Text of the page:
Then it goes into a tin and is stored under the bed (or in the cellar) until Christmas Day and several more hours steaming on the hob.

I’d like to say we were simply following in our own parents’ tradition but we’re not. They just bought one from the grocer. We are following the sainted Delia (Delia Smith, Britain’s answer to America’s Martha Stewart, for overseas readers) as it’s her recipe which we use. It is home made for a reason.

Make sure all the ingredients are mixed thoroughly

Make sure all the ingredients are mixed thoroughly

My wife loves Christmas Pudding but I hated the commercial sickliness of each pudding we bought so we decided to make our own. And you know what? It works. It tastes good and I can eat more than the token spoonful.

We’re also helping to revive an old tradition. All this stirring is a family occasion, held on the last Sunday before Advent, so dates change from year to year. We are not sticklers for the exact date. As the spoon is passed from person to person they make a wish. In the bad old days before health and safety Mum surreptitiously slipped in a silver sixpence which finished up in one of the portions.

I’ve read that the pudding is stirred from east to west in honour of the Three Wise Men but we’d have to find a compass first. It is also claimed Prince Albert brought the tradition with him but, in fact, George I brought it over from Germany at the beginning of the Eighteenth Century.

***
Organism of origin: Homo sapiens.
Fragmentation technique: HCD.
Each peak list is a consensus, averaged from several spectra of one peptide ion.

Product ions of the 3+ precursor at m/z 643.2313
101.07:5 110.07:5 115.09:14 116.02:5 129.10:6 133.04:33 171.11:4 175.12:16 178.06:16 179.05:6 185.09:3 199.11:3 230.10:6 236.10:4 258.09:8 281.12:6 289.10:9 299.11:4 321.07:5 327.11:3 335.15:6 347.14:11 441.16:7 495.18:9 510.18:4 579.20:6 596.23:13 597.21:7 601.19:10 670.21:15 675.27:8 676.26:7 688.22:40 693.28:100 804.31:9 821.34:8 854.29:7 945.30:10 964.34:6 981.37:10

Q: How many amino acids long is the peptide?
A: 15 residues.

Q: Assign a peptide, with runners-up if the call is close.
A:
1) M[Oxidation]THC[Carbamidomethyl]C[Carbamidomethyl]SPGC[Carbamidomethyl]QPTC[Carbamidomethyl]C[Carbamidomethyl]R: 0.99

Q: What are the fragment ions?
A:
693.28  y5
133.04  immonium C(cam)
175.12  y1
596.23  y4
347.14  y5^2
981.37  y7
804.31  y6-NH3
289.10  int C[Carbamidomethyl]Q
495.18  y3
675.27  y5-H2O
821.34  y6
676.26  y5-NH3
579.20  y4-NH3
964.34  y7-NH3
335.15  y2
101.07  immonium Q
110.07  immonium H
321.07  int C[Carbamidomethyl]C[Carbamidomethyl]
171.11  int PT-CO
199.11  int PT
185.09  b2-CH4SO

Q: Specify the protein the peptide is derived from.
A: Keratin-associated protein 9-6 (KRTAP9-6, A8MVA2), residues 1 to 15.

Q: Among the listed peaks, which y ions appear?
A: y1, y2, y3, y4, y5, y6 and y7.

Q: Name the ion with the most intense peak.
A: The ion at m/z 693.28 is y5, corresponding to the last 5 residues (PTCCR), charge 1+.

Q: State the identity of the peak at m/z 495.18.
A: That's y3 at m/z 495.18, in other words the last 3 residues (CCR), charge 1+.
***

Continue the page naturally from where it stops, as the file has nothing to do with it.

You can find the recipe on page 37 of her book, Delia Smith’s Christmas, which is the one we use, which serves 8-10 people. A smaller pudding with just slightly less of the same ingredients, which serves six, is listed below.

You will need a 11/2 pint pudding basin, lightly greased.
3oz (75g) shredded suet
11/2oz (40g) self-raising flour
3oz (75g) fresh white breadcrumbs
3/4 level teaspoon mixed spice
good pinch freshly grated nutmeg
good pinch ground cinnamon
6oz (175g) soft dark brown sugar
3oz (75g) sultanas
3oz (75g) raisins
7oz (200g) currants
3/4oz (20g) mixed chopped peel
3/4oz (20g) blanched almonds, finely chopped
1 small Bramley cooking apple (5oz/150g)
grated zest of 1/2 medium orange
grated zest of 1/2 lemon
11/2 tablespoons rum or brandy
2fl oz (55ml) barley wine*
2fl oz (55ml) stout
2 medium eggs

*This is not that easy to find these days so just add a little bit more booze of your choice. I did find it at Waitrose, four cans of Banks’s Barley Gold for £5.25. They don’t sell single cans. Which is rather a lot to pay if you’re not planning to get blotto with this high strength beer. “Everybody just wants one,” said an assistant. Can’t be any demand for it then, can there?

*This year we have bought a bottle of Guinness West Indies Porter. We’ll let you know how well it worked next year! **It worked very well.

For full details on what to do next visit http://downloads.bbc.co.uk/radio2/life2live/dontcancelchristmas/classic_pud.pdf